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Category:    Home > Reviews > Western > Drama > Comedy > Spaghetti Western > Rodeo > Relationships > Bullriding > Companeros (1970/Blue Underground Blu-ray)/The Lusty Men (1952/RKO/Warner Archive DVD)

Companeros (1970/Blue Underground Blu-ray)/The Lusty Men (1952/RKO/Warner Archive DVD)

Picture: B/C Sound: C+ Extras: B-/C- Films: B-/C+

PLEASE NOTE: The Lusty Men is now only available from Warner Bros. through their Warner Archive series and can be ordered from the link below.

Now for two entries from different ideas of The West that are Westerns, if not the usual kind...

As noted in our previous DVD review, Companeros is a title that has been often used, it turns out, but none have the cool theme song this one has. An arms dealer (Franco Nero) gets involved in revolution and the robbery of gold. He makes an unholy alliance with a killer thief (Tomas Milian), though they are not the best of friends. They also have to juggle to drug-crazed killer (Jack Palance, who is not in the film enough, but in what was typical of these films, would take an American actor's cameo and pretend it was a starring role), a clever female revolutionary (Karin Schubert), and a professor (Fernando Rey) who knows how to get the gold. This worked better, thanks in part to an actual Morricone score, but the film is not always as successful. It does more with its star power, but the usual trappings of sadistic torture and women to be beaten, humiliated and raped grows tired instantly, especially with a predictable screenplay. Director Sergio Corbucci, who came up with the idea and co-wrote the film with four others (one uncredited), gives the film some energy, but cannot rise above convention. I like the longer version better, pulling it away from convention, but it does not make it Leone's Duck, You Sucker (reviewed elsewhere on this site) by any means.

Extras include the shorter English-language version of the film that is not quiet as well-rounded, then repeats an Original Theatrical Trailer and a 17-minutes-long interview segment In The Company of Companeros from the old DVD, then we get some more extras including TV Spots, more trailers, a Poster & Still Gallery and a decent feature length audio commentary track by C. Courtney Joyner and Henry Parke that is good, but could have used even more facts and cinema history despite how well read they are.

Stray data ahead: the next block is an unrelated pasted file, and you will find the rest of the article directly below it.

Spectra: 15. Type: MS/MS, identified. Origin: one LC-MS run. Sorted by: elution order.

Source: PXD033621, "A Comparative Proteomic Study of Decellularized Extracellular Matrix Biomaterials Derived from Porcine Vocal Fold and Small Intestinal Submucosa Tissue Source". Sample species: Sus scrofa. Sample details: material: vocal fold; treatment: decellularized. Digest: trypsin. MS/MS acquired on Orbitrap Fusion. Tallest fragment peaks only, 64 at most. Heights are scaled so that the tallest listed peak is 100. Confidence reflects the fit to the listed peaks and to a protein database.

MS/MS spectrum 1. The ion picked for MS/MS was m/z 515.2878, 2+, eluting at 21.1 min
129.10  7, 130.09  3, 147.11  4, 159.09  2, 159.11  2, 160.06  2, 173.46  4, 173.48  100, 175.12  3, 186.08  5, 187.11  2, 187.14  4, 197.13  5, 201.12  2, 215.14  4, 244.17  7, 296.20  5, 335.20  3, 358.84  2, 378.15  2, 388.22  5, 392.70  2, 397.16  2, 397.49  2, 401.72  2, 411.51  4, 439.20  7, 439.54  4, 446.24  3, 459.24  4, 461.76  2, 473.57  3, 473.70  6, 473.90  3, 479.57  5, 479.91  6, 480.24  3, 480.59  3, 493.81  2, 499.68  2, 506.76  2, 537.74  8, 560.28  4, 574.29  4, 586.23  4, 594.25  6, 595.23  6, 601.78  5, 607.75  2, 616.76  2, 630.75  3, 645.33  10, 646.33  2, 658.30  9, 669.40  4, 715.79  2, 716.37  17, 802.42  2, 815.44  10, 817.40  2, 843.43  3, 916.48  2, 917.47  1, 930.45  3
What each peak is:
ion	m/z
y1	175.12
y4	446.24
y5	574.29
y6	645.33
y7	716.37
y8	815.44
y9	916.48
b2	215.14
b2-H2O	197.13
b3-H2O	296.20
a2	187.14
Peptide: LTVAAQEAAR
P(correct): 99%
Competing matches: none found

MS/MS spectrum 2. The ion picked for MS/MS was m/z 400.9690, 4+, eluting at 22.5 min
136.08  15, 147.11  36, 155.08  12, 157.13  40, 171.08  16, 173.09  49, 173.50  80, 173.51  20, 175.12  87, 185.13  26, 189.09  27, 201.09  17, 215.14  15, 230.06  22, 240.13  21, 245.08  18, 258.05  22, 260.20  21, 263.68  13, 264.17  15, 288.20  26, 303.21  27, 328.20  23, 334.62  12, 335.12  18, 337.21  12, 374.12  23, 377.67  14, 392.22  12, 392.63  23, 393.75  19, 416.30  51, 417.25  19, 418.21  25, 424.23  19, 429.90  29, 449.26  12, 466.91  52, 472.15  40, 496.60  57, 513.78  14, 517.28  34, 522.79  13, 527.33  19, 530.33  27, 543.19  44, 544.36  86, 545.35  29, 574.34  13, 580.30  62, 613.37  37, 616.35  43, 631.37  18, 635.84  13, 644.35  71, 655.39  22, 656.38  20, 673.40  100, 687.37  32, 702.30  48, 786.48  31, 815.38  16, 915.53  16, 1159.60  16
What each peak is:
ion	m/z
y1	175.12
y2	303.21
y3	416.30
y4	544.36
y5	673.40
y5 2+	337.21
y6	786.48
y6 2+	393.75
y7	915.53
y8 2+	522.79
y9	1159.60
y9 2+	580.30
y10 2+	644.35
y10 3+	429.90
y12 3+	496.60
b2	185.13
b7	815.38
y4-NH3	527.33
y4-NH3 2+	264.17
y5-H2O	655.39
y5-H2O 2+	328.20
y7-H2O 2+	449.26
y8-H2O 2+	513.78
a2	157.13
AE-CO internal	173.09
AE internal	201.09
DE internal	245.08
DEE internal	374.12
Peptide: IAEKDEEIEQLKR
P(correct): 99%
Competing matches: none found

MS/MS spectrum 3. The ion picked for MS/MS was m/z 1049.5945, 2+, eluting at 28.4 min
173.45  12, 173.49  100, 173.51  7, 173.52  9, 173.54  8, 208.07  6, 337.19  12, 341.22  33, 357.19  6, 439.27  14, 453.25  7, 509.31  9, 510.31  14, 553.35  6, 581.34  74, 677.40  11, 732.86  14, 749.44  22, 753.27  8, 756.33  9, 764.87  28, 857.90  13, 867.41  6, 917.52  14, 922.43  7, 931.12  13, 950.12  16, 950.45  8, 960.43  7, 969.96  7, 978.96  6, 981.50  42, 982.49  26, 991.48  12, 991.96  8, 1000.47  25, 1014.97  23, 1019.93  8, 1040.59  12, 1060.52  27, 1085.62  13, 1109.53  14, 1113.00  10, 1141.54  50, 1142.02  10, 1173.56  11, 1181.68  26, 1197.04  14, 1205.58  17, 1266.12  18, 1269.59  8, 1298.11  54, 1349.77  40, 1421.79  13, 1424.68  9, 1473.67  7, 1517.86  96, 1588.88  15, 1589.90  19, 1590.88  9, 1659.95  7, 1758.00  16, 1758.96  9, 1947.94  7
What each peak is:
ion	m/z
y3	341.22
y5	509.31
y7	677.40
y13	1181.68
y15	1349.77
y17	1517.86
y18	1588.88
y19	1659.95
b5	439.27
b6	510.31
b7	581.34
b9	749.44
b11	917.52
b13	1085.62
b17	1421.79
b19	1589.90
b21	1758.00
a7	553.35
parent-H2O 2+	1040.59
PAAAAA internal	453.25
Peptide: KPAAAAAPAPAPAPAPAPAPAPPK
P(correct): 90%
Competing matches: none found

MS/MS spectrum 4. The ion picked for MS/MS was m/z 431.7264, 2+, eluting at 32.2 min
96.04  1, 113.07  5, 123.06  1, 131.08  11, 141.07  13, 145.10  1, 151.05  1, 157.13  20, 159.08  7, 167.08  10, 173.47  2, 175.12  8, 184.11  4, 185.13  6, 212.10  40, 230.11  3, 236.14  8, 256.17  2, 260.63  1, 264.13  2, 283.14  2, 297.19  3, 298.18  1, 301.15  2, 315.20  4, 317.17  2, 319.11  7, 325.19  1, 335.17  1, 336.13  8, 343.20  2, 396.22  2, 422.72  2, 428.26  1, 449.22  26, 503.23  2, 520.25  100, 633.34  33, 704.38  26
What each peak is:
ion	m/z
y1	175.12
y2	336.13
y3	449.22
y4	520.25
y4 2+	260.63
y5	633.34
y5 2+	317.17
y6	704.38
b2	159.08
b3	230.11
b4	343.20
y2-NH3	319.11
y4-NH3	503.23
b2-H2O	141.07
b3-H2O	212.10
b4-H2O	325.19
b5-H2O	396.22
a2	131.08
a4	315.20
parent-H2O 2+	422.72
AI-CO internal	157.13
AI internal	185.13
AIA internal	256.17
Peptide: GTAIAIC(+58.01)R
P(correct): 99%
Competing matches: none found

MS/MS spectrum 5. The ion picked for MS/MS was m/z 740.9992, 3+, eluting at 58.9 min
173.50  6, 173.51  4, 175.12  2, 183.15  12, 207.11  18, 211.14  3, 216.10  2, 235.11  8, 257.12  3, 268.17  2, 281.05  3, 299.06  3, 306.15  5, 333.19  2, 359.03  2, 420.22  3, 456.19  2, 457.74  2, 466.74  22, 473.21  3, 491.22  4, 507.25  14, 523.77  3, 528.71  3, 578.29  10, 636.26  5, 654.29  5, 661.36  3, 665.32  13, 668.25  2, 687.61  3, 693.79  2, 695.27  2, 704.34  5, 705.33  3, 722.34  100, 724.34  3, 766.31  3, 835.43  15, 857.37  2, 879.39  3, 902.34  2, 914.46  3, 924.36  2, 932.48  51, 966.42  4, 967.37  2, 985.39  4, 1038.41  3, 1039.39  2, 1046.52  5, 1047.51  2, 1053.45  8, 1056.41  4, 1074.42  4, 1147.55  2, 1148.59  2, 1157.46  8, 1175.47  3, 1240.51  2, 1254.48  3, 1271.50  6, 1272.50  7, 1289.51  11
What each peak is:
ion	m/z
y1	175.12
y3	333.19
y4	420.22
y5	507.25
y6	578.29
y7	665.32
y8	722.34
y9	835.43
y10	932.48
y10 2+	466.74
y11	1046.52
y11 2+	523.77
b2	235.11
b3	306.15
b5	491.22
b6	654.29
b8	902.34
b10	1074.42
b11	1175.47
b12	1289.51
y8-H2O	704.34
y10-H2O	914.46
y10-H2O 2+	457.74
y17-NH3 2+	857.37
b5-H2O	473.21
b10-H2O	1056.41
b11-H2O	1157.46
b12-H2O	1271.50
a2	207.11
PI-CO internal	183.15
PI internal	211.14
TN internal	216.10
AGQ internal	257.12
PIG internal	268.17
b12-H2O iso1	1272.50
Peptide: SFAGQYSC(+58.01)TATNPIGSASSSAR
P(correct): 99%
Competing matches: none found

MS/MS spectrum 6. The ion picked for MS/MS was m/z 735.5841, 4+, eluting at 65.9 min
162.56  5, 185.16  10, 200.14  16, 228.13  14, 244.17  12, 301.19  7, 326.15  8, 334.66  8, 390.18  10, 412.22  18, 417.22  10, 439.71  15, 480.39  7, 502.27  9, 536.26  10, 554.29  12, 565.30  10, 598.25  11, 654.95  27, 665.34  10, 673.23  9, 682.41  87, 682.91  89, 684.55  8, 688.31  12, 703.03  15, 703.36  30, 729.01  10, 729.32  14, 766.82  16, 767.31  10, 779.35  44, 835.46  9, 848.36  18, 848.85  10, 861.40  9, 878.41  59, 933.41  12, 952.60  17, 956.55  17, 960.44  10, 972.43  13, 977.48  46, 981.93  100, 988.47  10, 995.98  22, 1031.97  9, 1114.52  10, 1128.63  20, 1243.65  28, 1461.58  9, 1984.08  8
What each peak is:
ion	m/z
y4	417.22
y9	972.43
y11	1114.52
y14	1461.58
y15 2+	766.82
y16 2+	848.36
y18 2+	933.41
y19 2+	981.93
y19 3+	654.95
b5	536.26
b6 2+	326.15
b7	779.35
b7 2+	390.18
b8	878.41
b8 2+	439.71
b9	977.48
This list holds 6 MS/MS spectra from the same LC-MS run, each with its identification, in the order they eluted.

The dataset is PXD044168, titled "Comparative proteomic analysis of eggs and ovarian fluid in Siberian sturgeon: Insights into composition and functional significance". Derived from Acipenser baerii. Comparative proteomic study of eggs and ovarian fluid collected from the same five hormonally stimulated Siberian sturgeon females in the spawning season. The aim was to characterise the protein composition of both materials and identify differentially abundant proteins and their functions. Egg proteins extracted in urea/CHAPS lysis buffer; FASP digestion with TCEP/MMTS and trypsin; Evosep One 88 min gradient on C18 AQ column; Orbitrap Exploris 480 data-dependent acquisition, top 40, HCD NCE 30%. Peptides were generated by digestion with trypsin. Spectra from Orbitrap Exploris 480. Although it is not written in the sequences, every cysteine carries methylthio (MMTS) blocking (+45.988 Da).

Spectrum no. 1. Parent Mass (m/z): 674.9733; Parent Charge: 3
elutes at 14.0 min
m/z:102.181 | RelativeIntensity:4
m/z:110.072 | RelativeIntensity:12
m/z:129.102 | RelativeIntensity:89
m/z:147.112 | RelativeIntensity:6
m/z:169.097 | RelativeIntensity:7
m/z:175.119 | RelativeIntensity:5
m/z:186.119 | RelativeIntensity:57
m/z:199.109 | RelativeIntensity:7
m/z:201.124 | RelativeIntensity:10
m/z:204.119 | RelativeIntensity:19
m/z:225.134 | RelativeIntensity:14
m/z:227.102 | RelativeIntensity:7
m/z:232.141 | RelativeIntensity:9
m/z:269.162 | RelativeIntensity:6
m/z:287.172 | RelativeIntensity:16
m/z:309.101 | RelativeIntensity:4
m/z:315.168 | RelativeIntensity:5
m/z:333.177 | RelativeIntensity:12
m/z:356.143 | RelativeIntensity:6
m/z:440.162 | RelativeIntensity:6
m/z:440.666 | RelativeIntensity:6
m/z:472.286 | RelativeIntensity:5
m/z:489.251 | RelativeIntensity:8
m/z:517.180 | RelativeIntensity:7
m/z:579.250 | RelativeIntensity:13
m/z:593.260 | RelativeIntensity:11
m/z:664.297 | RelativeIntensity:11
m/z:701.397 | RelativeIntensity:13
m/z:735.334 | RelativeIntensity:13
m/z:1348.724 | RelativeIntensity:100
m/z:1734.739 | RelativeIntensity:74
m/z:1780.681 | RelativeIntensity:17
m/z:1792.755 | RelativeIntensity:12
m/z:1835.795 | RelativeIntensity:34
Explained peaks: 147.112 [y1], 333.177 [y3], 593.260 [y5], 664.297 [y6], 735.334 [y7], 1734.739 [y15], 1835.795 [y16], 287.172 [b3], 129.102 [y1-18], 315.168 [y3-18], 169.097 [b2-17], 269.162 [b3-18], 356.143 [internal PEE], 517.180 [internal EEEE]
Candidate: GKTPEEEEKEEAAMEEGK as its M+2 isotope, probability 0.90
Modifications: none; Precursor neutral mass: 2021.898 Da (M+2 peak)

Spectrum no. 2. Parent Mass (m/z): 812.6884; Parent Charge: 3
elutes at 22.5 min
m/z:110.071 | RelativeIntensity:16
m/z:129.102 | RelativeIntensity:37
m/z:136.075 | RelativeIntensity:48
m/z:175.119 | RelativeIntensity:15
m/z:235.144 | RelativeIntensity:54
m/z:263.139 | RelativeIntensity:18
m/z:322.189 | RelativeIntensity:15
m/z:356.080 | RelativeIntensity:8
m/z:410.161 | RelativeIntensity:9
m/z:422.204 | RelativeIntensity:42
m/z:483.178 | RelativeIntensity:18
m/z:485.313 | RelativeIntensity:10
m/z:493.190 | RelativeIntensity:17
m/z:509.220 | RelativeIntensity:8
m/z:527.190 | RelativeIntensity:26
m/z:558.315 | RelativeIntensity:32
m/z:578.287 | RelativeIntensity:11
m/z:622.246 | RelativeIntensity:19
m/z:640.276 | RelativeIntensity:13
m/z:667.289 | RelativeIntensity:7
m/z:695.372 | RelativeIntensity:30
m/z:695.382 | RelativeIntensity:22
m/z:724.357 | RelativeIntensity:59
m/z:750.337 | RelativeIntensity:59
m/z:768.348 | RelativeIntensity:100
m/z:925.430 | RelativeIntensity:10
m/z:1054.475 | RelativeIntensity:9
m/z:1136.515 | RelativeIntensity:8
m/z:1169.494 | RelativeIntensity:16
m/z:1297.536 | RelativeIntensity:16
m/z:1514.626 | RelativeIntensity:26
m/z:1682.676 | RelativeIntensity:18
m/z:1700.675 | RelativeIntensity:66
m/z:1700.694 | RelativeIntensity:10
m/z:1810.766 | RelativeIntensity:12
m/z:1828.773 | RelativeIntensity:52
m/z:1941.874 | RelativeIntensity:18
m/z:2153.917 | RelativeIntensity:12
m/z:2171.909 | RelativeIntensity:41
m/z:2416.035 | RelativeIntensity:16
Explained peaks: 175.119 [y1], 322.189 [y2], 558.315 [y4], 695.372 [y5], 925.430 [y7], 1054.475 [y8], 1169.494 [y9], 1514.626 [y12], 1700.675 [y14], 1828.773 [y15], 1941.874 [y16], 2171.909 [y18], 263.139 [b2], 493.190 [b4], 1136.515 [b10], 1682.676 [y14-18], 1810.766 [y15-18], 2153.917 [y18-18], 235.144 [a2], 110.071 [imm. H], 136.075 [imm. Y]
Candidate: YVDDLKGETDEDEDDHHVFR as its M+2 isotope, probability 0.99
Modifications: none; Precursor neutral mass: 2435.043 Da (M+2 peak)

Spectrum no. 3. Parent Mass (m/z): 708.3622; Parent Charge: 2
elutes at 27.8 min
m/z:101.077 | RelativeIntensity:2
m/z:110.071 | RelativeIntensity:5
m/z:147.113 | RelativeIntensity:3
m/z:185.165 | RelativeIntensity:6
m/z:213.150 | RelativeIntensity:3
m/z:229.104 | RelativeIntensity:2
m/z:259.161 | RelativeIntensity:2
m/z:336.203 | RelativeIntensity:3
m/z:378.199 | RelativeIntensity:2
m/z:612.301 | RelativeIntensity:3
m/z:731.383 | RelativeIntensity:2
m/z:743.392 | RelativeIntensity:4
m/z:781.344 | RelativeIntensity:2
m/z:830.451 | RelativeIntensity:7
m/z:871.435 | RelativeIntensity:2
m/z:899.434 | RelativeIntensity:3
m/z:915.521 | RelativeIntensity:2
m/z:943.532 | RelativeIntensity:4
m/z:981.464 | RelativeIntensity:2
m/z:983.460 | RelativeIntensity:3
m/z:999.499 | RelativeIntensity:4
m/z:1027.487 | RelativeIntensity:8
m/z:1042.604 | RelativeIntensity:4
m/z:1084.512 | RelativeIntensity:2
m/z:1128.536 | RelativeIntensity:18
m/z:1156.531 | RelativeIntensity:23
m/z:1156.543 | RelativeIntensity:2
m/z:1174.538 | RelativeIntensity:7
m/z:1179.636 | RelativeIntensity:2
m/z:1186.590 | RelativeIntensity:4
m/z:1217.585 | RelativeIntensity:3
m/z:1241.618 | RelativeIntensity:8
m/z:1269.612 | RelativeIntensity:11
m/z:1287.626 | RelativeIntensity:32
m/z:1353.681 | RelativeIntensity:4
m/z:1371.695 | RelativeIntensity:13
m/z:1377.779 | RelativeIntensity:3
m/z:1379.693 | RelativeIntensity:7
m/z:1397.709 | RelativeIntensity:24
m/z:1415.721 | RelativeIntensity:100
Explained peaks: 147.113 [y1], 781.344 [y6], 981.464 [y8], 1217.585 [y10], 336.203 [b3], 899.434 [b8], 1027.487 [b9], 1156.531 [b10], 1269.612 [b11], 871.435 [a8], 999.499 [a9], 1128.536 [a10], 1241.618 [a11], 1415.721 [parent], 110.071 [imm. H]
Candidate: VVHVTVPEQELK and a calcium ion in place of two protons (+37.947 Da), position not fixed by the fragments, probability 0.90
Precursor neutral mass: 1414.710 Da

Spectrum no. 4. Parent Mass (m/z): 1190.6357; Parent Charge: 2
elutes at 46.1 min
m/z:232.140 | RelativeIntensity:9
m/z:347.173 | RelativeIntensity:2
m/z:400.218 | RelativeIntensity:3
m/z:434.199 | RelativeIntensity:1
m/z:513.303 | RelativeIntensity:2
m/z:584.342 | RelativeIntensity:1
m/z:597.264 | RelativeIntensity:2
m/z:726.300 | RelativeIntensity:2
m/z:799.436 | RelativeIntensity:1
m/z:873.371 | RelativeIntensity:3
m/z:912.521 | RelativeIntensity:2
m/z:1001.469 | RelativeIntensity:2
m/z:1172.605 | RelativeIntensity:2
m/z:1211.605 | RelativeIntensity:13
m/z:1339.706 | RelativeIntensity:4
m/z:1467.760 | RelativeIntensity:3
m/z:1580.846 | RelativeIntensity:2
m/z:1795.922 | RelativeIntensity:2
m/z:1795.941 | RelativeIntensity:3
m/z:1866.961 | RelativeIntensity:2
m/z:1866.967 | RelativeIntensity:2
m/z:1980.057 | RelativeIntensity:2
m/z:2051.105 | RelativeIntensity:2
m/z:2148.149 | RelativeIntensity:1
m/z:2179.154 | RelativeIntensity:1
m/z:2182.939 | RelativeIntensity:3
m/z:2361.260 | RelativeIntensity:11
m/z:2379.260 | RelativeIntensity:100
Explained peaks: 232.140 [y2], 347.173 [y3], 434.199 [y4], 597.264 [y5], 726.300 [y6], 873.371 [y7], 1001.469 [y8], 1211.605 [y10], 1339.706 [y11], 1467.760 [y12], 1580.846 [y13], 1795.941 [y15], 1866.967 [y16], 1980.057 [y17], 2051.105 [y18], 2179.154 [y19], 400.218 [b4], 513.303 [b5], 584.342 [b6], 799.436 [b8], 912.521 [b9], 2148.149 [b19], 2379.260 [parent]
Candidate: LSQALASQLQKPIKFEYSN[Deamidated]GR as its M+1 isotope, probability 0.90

Nicholas Ray's The Lusty Men (1952) takes place in more contemporary times, but is enough of a genre piece as Robert Mitchum plays a once-successful bull-rider who finds himself getting involved with the business again when ambitious fan Arthur Kennedy decides he might be able to do it and they meet. Wife Susan Hayward is not so thrilled, but goes along with it when the money starts finally piling up. Too bad it starts in interfere with their marriage and she and Mitchum's character start to get involved.

Some of this is obvious and how could it be otherwise, but it is the character interaction, the actors and Ray's reliable direction that makes this better than it would be otherwise. Arthur Hunnicut and Jimmie Dodd lead the rest of the cast and the Rodeo moments are almost surreal at times. This one is worth a look.

An Original Theatrical Trailer is the only extra.

The 1080p 2.35 X 1 digital High Definition image transfer on Companeros was shot in Techniscope and process In dye-transfer, three-strip Technicolor, but these new transfers come from new HD scans of the original camera negatives. You can sometimes see the age of the materials used, but this is far superior a transfer to all previous releases of the film including the older DVD, yet grain is minimal without major manipulation. Color can be really nice in this solid presentation, if not always looking like a Technicolor print. This compares well with the Blu-rays of the four Leone Spaghetti Westerns issued by MGM (The Man With No Name Trilogy, reviewed elsewhere on this site) and Paramount (Once Upon A Time In The West, which we highly recommend). Director of Photography Alejandro Ullos (Horror Express (see the Blu-ray elsewhere on this site), Night Of The Werewolf, California (1977), The Mercenary, (aka A Professional Gun), Sugar Colt) is a highly underrated cameraman and this new transfer confirms what I have known for eons.

The black & white 1.33 X 1 image on Men is not bad for its age print wise, but the transfer is just a bit softer throughout than I would have liked. Director of Photography Lee Garmes (Duel In The Sun, Scarface (1932), The Desperate Hours (1955), The Paradine Case, Lady In A Cage) is yet another underrated cameraman who could get some really interesting, great shots no matter what he did and this film is no exception.

As for sound, the two films are more even with the DTS-HD MA (Master Audio) 1.0 Mono lossless Italian and English mixes on Companeros a little rough (I prefer the Italian for clarity of the music and some sound effects) while the lossy Dolby Digital 2.0 Mono on Men shows its age, but sounds a bit better than expected.

You can order The Lusty Men Warner Archive DVD by going to this link for it and many more great web-exclusive releases at:


- Nicholas Sheffo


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